Korea's second amphibious assault ship commissioned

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Korea's second amphibious assault ship commissioned

The Navy's newest amphibious assault ship, the landing platform helicopter ship Marado. [NEWS1]

The Navy's newest amphibious assault ship, the landing platform helicopter ship Marado. [NEWS1]

 
The Navy on Monday held a commissioning ceremony in the southern port of Jinhae, South Gyeongsang for Korea's second 14,500-ton amphibious assault ship, which will enter service in October, the military said Monday.
 
Navy Chief of Staff Admiral Boo Suk-jong presided over the ceremony for the Marado, a landing platform helicopter ship, ahead of its planned deployment.
 
Named after the country's southernmost island, the Marado is South Korea's second large-scale landing platform helicopter ship following the Dokdo, which was deployed in 2007. Both were built by Hanjin Heavy Industries.
 
The ship’s name follows the Navy’s decision to name its transport ships after the Korea’s eastern, southern, and western-most islands to symbolize the force’s commitment to the country’s maritime defense.
 
With the building of the Marado, the Navy is one step closer to its goal of building a light aircraft carrier to enter service by the early 2030’s.
 
The 199-meter-long Marado can sail at a maximum speed of 23 knots (42.5 kilometers or 26.4 miles per hour). It is designed to be manned by 300 crewmembers and hold a maximum of 1,000 troops aboard. In addition to helicopters, the ship can also transport infantry vehicles and up to two hovercraft vessels.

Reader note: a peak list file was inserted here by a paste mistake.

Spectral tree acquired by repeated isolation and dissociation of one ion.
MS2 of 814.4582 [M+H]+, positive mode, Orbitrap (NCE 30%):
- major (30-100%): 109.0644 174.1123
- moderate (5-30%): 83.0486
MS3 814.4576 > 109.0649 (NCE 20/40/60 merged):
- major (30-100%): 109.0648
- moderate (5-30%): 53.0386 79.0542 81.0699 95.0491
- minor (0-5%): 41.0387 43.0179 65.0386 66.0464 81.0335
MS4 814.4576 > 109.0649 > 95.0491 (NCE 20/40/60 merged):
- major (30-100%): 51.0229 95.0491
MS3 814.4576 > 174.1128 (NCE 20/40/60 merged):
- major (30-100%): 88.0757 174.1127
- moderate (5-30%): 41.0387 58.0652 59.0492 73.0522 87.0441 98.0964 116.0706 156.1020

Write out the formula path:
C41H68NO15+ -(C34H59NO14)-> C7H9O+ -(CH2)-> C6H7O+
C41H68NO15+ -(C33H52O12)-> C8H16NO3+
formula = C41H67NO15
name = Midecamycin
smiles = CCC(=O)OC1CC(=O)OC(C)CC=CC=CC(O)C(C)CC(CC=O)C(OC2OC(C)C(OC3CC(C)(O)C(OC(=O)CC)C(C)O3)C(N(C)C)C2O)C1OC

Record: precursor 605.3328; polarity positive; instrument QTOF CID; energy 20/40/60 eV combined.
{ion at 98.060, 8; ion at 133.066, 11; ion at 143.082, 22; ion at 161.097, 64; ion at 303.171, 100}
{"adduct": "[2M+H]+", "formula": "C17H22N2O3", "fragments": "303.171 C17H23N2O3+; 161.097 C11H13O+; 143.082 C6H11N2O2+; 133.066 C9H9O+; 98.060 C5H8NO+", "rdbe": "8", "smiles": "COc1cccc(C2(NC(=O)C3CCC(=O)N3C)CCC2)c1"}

The flight surface is sprayed with urethane, which adds thermostability to the deck to enable it to support vertical takeoff and landing jets, like Harriers. Upgrades to the flight deck also allow the landing and takeoff of U.S.-made Osprey aircraft.
 
Although these specifications essentially qualify the Marado as a light aircraft carrier, it won't be used as such for now: the UH-1H and UH-60P helicopters currently deployed by the Navy are designed for land‐based operations and lack abilities for ship-borne operations, such as protection against damage from salty breezes, making them difficult to operate on-board continuously.
 
In the future, the Navy plans to deploy on the Marado the KUH-Amphibious, the sea-based amphibious variant of the Korea Aerospace Industries’ Surion, which is currently under development.
 
The Marado features significant differences from its predecessor, the Dokdo. The flight deck is adapted to accommodate two V-22 Ospreys, whereas the Dokdo is able to carry only one. Instead of the Thales SMART-L multibeam radar and MW08 surveillance radar, the Marado uses Elta Systems’ multifunction surveillance radar and LIG Nex1’s 3-D air and surface surveillance radar.
 
Military officials who spoke on the condition of anonymity with the JoongAng Ilbo said that the latest technologies will better detect enemies and control aircraft. The Marado is also equipped with an indigenous ship-based surface-to-air anti-missile system, known as K-SAAM or Haegung – “sea arrow” in Korean – which has a maximum range of 20 kilometers and was developed by LIG-Nex1.
 
Besides combat missions, the vessel will also be used to support disaster rescue and international peacekeeping operations, the Navy said.
 

BY MICHAEL LEE [lee.junhyuk@joongang.co.kr],PARK YONG-HAN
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